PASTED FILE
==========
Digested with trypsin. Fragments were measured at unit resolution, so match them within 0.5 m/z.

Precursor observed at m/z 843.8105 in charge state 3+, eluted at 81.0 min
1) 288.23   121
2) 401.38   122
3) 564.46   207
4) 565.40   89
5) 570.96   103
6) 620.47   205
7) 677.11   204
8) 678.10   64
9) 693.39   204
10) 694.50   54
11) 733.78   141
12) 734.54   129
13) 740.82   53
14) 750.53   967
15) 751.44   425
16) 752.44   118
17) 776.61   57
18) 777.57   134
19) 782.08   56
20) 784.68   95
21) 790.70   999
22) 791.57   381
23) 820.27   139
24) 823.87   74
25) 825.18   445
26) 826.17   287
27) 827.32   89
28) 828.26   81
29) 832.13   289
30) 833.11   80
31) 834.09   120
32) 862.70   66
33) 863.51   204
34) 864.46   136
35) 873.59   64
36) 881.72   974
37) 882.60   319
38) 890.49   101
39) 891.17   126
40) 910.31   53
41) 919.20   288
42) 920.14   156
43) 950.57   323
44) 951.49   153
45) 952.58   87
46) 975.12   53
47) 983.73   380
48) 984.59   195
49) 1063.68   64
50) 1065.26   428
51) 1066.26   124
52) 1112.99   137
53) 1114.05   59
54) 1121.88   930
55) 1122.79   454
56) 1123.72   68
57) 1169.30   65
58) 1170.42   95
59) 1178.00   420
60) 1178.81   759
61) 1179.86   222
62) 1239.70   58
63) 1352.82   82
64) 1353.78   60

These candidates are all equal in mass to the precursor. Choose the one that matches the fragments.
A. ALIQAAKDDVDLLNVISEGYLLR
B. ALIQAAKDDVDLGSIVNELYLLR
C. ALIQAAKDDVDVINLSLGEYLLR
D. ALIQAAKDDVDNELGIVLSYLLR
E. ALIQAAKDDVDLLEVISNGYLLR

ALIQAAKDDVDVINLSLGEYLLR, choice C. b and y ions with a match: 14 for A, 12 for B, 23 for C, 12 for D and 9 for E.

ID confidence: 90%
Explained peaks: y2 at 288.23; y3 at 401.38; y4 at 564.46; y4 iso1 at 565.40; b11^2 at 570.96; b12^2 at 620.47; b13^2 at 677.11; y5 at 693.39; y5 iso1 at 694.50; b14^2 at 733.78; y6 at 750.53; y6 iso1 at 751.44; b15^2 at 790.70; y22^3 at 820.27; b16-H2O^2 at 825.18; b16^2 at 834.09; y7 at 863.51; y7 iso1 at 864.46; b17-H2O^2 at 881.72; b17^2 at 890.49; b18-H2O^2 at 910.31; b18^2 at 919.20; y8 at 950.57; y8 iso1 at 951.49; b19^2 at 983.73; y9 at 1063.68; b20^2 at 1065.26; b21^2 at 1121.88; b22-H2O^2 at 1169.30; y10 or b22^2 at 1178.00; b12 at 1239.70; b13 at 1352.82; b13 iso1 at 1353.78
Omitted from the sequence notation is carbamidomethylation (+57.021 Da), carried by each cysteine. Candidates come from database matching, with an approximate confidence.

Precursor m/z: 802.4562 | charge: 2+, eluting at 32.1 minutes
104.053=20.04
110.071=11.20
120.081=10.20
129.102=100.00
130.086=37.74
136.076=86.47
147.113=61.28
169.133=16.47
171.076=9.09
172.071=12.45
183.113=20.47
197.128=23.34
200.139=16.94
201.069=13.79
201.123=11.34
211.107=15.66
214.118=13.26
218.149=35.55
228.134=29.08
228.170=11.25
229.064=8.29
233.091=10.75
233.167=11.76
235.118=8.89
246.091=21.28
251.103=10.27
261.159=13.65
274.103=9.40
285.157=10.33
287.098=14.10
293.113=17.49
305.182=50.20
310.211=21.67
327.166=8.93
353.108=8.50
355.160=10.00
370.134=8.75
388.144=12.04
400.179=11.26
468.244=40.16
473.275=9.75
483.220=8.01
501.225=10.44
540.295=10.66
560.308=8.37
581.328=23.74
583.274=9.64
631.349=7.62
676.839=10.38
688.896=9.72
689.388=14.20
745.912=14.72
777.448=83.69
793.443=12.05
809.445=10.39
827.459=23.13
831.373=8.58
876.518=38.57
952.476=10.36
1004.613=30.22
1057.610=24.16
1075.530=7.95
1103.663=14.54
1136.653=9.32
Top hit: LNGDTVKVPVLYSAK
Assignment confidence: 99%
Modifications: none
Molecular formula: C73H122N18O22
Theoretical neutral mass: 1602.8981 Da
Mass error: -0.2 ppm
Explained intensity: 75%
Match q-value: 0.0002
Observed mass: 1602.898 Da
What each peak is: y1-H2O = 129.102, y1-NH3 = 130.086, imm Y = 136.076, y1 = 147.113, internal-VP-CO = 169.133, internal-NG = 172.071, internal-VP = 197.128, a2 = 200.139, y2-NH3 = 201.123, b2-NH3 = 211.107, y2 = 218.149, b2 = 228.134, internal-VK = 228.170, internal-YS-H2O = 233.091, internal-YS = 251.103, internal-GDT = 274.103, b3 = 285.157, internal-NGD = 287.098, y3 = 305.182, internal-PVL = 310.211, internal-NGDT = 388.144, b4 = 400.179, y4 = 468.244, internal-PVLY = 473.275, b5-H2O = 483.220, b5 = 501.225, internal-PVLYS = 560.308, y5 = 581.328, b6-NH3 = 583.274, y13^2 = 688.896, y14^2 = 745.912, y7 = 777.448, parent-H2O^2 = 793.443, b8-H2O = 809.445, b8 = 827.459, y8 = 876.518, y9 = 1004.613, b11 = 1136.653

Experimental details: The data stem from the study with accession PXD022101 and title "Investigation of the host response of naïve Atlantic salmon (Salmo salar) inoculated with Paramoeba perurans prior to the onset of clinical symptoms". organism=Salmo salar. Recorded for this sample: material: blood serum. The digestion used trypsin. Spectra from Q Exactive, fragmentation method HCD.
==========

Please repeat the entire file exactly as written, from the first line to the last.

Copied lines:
Digested with trypsin. Fragments were measured at unit resolution, so match them within 0.5 m/z.

Precursor observed at m/z 843.8105 in charge state 3+, eluted at 81.0 min
1) 288.23   121
2) 401.38   122
3) 564.46   207
4) 565.40   89
5) 570.96   103
6) 620.47   205
7) 677.11   204
8) 678.10   64
9) 693.39   204
10) 694.50   54
11) 733.78   141
12) 734.54   129
13) 740.82   53
14) 750.53   967
15) 751.44   425
16) 752.44   118
17) 776.61   57
18) 777.57   134
19) 782.08   56
20) 784.68   95
21) 790.70   999
22) 791.57   381
23) 820.27   139
24) 823.87   74
25) 825.18   445
26) 826.17   287
27) 827.32   89
28) 828.26   81
29) 832.13   289
30) 833.11   80
31) 834.09   120
32) 862.70   66
33) 863.51   204
34) 864.46   136
35) 873.59   64
36) 881.72   974
37) 882.60   319
38) 890.49   101
39) 891.17   126
40) 910.31   53
41) 919.20   288
42) 920.14   156
43) 950.57   323
44) 951.49   153
45) 952.58   87
46) 975.12   53
47) 983.73   380
48) 984.59   195
49) 1063.68   64
50) 1065.26   428
51) 1066.26   124
52) 1112.99   137
53) 1114.05   59
54) 1121.88   930
55) 1122.79   454
56) 1123.72   68
57) 1169.30   65
58) 1170.42   95
59) 1178.00   420
60) 1178.81   759
61) 1179.86   222
62) 1239.70   58
63) 1352.82   82
64) 1353.78   60

These candidates are all equal in mass to the precursor. Choose the one that matches the fragments.
A. ALIQAAKDDVDLLNVISEGYLLR
B. ALIQAAKDDVDLGSIVNELYLLR
C. ALIQAAKDDVDVINLSLGEYLLR
D. ALIQAAKDDVDNELGIVLSYLLR
E. ALIQAAKDDVDLLEVISNGYLLR

ALIQAAKDDVDVINLSLGEYLLR, choice C. b and y ions with a match: 14 for A, 12 for B, 23 for C, 12 for D and 9 for E.

ID confidence: 90%
Explained peaks: y2 at 288.23; y3 at 401.38; y4 at 564.46; y4 iso1 at 565.40; b11^2 at 570.96; b12^2 at 620.47; b13^2 at 677.11; y5 at 693.39; y5 iso1 at 694.50; b14^2 at 733.78; y6 at 750.53; y6 iso1 at 751.44; b15^2 at 790.70; y22^3 at 820.27; b16-H2O^2 at 825.18; b16^2 at 834.09; y7 at 863.51; y7 iso1 at 864.46; b17-H2O^2 at 881.72; b17^2 at 890.49; b18-H2O^2 at 910.31; b18^2 at 919.20; y8 at 950.57; y8 iso1 at 951.49; b19^2 at 983.73; y9 at 1063.68; b20^2 at 1065.26; b21^2 at 1121.88; b22-H2O^2 at 1169.30; y10 or b22^2 at 1178.00; b12 at 1239.70; b13 at 1352.82; b13 iso1 at 1353.78
Omitted from the sequence notation is carbamidomethylation (+57.021 Da), carried by each cysteine. Candidates come from database matching, with an approximate confidence.

Precursor m/z: 802.4562 | charge: 2+, eluting at 32.1 minutes
104.053=20.04
110.071=11.20
120.081=10.20
129.102=100.00
130.086=37.74
136.076=86.47
147.113=61.28
169.133=16.47
171.076=9.09
172.071=12.45
183.113=20.47
197.128=23.34
200.139=16.94
201.069=13.79
201.123=11.34
211.107=15.66
214.118=13.26
218.149=35.55
228.134=29.08
228.170=11.25
229.064=8.29
233.091=10.75
233.167=11.76
235.118=8.89
246.091=21.28
251.103=10.27
261.159=13.65
274.103=9.40
285.157=10.33
287.098=14.10
293.113=17.49
305.182=50.20
310.211=21.67
327.166=8.93
353.108=8.50
355.160=10.00
370.134=8.75
388.144=12.04
400.179=11.26
468.244=40.16
473.275=9.75
483.220=8.01
501.225=10.44
540.295=10.66
560.308=8.37
581.328=23.74
583.274=9.64
631.349=7.62
676.839=10.38
688.896=9.72
689.388=14.20
745.912=14.72
777.448=83.69
793.443=12.05
809.445=10.39
827.459=23.13
831.373=8.58
876.518=38.57
952.476=10.36
1004.613=30.22
1057.610=24.16
1075.530=7.95
1103.663=14.54
1136.653=9.32
Top hit: LNGDTVKVPVLYSAK
Assignment confidence: 99%
Modifications: none
Molecular formula: C73H122N18O22
Theoretical neutral mass: 1602.8981 Da
Mass error: -0.2 ppm
Explained intensity: 75%
Match q-value: 0.0002
Observed mass: 1602.898 Da
What each peak is: y1-H2O = 129.102, y1-NH3 = 130.086, imm Y = 136.076, y1 = 147.113, internal-VP-CO = 169.133, internal-NG = 172.071, internal-VP = 197.128, a2 = 200.139, y2-NH3 = 201.123, b2-NH3 = 211.107, y2 = 218.149, b2 = 228.134, internal-VK = 228.170, internal-YS-H2O = 233.091, internal-YS = 251.103, internal-GDT = 274.103, b3 = 285.157, internal-NGD = 287.098, y3 = 305.182, internal-PVL = 310.211, internal-NGDT = 388.144, b4 = 400.179, y4 = 468.244, internal-PVLY = 473.275, b5-H2O = 483.220, b5 = 501.225, internal-PVLYS = 560.308, y5 = 581.328, b6-NH3 = 583.274, y13^2 = 688.896, y14^2 = 745.912, y7 = 777.448, parent-H2O^2 = 793.443, b8-H2O = 809.445, b8 = 827.459, y8 = 876.518, y9 = 1004.613, b11 = 1136.653

Experimental details: The data stem from the study with accession PXD022101 and title "Investigation of the host response of naïve Atlantic salmon (Salmo salar) inoculated with Paramoeba perurans prior to the onset of clinical symptoms". organism=Salmo salar. Recorded for this sample: material: blood serum. The digestion used trypsin. Spectra from Q Exactive, fragmentation method HCD.